The Winux Kernel is a hybrid kernel. To the running programs and most developers it seems like the monolithic kernels that dominate the operating system world. However, when one dives deeper into the design, the Winux Kernel is a wonderfully designed micro-kernel system that presents itself to the world of users and applications as a monolithic kernel.Requirements Home Table of Contents
The Winux Kernel achieves its monolithic kernel looks by presenting itself to the world through only one of its subsystems (Winux Userland/Actual OS). This system handles alls the requests from userland and divides them up to where they are to go in kernel land. Additionally, it provides a system, the API Controller system (a.k.a API Converter System) that allows multiple system to run natively on a Winux-based computer by loading the appropriate API module. Finally, this system provides one more essential feature, in that it runs a second scheduler that is subserviant to the Winux Micro-Kernel's scheduler.
The Winux Kernel also has specific subsystems that handle Device Drivers/modules, networking, registry for storing settings, memory, and other systems that are normally part of the whole kernel. Thus, the Winux Micro-Kernel is responsible for only a small set of responsibilities, which are as followes:
Jobs scheduling is broken into two parts: the primary and the secondary scheduler. The primary schedule, which is part of the Winux Micro-Kernel, is the master scheduler, and allocates time between the Winux Kernel tasks (all the sub-systems) and the secondary scheduler, located within the Actual OS sub-system.
The secondary scheduler is responsible for allocating time between all userland tasks, but any task may be preemted by a task from the primary scheduler. Likewise, the primary scheduler will also operate in a pre-emptive multitasking mode.Requirements Home Table of Contents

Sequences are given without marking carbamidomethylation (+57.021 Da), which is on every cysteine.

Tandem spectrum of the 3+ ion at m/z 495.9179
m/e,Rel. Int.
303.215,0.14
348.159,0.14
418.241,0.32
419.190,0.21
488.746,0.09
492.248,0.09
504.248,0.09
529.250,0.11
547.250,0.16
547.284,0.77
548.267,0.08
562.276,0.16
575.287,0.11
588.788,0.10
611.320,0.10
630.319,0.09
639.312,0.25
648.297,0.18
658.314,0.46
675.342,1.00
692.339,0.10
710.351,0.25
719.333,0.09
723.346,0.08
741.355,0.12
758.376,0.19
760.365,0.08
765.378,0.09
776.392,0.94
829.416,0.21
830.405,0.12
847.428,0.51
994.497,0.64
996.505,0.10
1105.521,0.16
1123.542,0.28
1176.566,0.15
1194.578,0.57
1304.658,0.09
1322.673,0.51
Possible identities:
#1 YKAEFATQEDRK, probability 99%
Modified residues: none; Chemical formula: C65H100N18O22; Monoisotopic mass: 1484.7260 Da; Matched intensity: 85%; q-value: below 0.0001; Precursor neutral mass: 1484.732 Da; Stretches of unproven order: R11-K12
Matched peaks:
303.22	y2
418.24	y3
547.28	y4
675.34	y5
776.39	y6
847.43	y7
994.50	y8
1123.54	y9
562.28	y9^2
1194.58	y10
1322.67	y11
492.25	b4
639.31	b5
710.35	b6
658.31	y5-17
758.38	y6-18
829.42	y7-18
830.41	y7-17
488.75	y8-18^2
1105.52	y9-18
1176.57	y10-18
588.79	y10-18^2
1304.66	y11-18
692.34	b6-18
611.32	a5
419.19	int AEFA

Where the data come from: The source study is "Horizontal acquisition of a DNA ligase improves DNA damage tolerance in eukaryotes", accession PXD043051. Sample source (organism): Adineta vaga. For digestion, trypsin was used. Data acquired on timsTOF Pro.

As with any kernel, computer resources must be managed. This can be as simple as letting software manage the resources like Unix does, or as complex as doing deadlock detection like Microsoft Windows. The Winux Kernel seeks to take a median between the two. By acting like Unix, speed and performance are greatly enhanced, but by providing mechanisms, ala the SITS Shell, to do the more complex, performance eating tasks we also gain the stability for applications given by doing things like deadlock detection. Thereby, the Winux Micro-Kernel must provide the ability to manage the entire system while handing out certain parts, such as device driver management, to the necessary sub-systems, in this case the HAL.Requirements Home Table of Contents
The Winux system is to provide a rather complex API system that will be broken into two groups: (1) Userland API's and (2) the Internal Kernel API.
The Userland API will be handled by the Winux Userland subsystem (a.k.a. Actual OS). This part of the API will provide API plugins (converters) that will translate between foreign API's and our native API. To applications it will speak whatever API is available in the API converter modules that are installed and loaded. To the kernel it will speak the native API.
There will be two kinds of API modules. First there will be the native API module that provides the native interface for applications that desire to be native applications to the system. All others API modules will have an external interface that complies with the API it is converting from, and when communicating with API system it will be making any and all calls needed, whether to the native API module (for simplicity) or internal API system, in order to provide the same function as that which was called. Each application will receive its own instance of the foreign APIs so as to make it easier for the system to provide conversion between structures and objects.Requirements Home Table of Contents
The Kernelland API will provide all the functions of a normal API in a secure manner. The Microsoft Win32 API is an insecure API because of who it speaks with itself and applications, for instance void pointers. The Kernelland API will do all it can to keep from making the same mistakes and pass known structures whenever possible. The Kernel API (a.k.a. KPI) will be designed to provide for all the functions needed betweent he Kernel subsystems. Additionally, it will need to be statically linked to the Winux Micro-Kernel, HAL, and Memory Management systems, though it may be dynamically linked to all the other sub-systems.Requirements Home Table of Contents